On average, the Taos Public Library has 10,000 people walk through its front doors each month.
It's been a busy six months for Kate Alderete. She assumed the position as new director of the Taos Public Library in June 2018 and immediately got to work on managing the collection of 63,753 books and 2,060 digital ebooks and audiobooks.
But it's the people of Taos County that has Alderete the most excited. She is keen on getting to know library users and the community at large. "I'm focused on having people view the library as a community center rather than just a depository for books."
To that end, Alderete is encouraging Taoseños to get their noses out of their books (and their eyes up from their screens) and join in some of the fun programming the library is initiating.
So far the Taos Public Library has hosted Yoga in the Stacks and Knitting & Crocheting Circle, both of which are ongoing. To shake up the January doldrums, the library even hosted a fun Speed Dating event.
On Feb. 23, the public is invited to attend a free seminar titled "Fake News and You!" Co-sponsored with the University of New Mexico-Taos Library, the flyer says a "rock star librarian" will discuss information literacy and effective research in the 21st century.
"We want to make sure we are all here for each other," said Alderete. "To me, that's the role of the library in a small town, in a small county."
Alderete was born and raised in Las Vegas, New Mexico. Her mother was a literature teacher and her grandparents originally hail from Mexico. Although she grew up with an emphasis on reading, she hadn't planned on being a career librarian until she got her career start as a children's librarian in her hometown.
"It was one of the most rewarding experiences I've had as far working with community and kids," she said of the Las Vegas Carnegie Public Library stint.
From there, she moved to Denver to earn a master's degree in Library and Information Science from the University of Denver. In that advanced-level education she learned about the possibilities of archive work and digitization. "My world view of libraries just completely blew open."
Indeed, Alderete has steadily pursued a career path of library education, indexing, cataloging, preservation, management, circulation and information technology. Her résumé includes years of experience working in library internships, as a library volunteer and performing specialized library work at public and private libraries.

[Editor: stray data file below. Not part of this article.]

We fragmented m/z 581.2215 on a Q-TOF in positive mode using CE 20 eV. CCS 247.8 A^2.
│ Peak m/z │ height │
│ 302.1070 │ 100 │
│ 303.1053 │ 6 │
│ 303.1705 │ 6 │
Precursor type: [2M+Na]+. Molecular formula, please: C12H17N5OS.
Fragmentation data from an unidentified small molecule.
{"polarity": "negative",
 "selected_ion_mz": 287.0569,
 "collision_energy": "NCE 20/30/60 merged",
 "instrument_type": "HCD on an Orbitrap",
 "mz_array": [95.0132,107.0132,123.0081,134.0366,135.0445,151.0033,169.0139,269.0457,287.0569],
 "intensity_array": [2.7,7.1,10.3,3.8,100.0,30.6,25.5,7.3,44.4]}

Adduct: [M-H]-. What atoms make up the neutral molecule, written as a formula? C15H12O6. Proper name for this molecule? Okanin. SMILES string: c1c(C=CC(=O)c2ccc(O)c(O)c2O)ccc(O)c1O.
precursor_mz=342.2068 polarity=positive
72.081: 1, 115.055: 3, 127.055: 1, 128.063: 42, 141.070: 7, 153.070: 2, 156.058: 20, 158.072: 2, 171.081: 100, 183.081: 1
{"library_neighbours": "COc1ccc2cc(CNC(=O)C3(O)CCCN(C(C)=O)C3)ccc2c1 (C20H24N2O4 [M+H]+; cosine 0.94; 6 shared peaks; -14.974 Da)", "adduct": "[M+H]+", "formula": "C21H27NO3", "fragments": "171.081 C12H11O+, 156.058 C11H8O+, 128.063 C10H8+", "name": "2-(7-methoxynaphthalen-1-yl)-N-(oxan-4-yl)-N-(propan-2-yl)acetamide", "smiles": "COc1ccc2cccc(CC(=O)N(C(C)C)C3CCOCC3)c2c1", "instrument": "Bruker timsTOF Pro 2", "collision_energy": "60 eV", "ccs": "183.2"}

Most notably, she worked at CNN in Washington, D.C. assisting with the management of digital video records.
Upon arriving in Taos, Alderete had heard about the 2013 controversy in which the library once charged out-of-town cardholders a $10 annual fee. She doesn't foresee reinstituting that policy, which experienced a public backlash. Nevertheless, Alderete acknowledges that securing adequate funding always remains a top priority.
"Librarians know that we have to be our own advocates. We have to stay strong in what we ask for," said Alderete.
The financial operations of the library are funded mostly through the town of Taos. The library also has a state library grant and in November 2018, New Mexico voters passed the General Obligation Bond B directing state funding toward libraries.
"The county of Taos passed GO Bond B at 80 percent - the highest in New Mexico," said Alderete. "It just goes to show how appreciated and needed we are."
To her predecessors' credit, the library has been on a steady path of growth since it was built in 1996. For example, Alderete now oversees a Fine Arts room and Southwest Collection room stocked with boutique-published tomes and limited-run manuscripts -- all for free circulation to the public. Some books are so precious in their singularity they are stored under lock and key in the Special Collections room and are for on-site research only.
The free public Wi-Fi and internet access has been greatly improved over the years. For those who don't have their own device, cardholders and guests can check in to use 12 adult public access computers, three teen computers and five children's computers. In terms of safe spaces, the Children's Library remains as robust as ever with a steady stream of story times, book giveaways and crafts activities. A specially designated Teen Zone gives young Taoseños the space and reading material they need.
To support all this growth? Alderete is an avid reader and she encourages other booklovers to become a donating Friend of the Taos Public Library. Or like she once did, they could volunteer to restack circulating books. In addition, revenue from books purchased from the library's bookstore or from the book sales at the Farmers Market each summer goes right back to literacy in Taos.
On average, the Taos Public Library has 10,000 people walk through its front doors each month. "They are our stakeholders. The number one thing you can do to show support for your library is to come in and use our resources, and participate in our programs," said Alderete.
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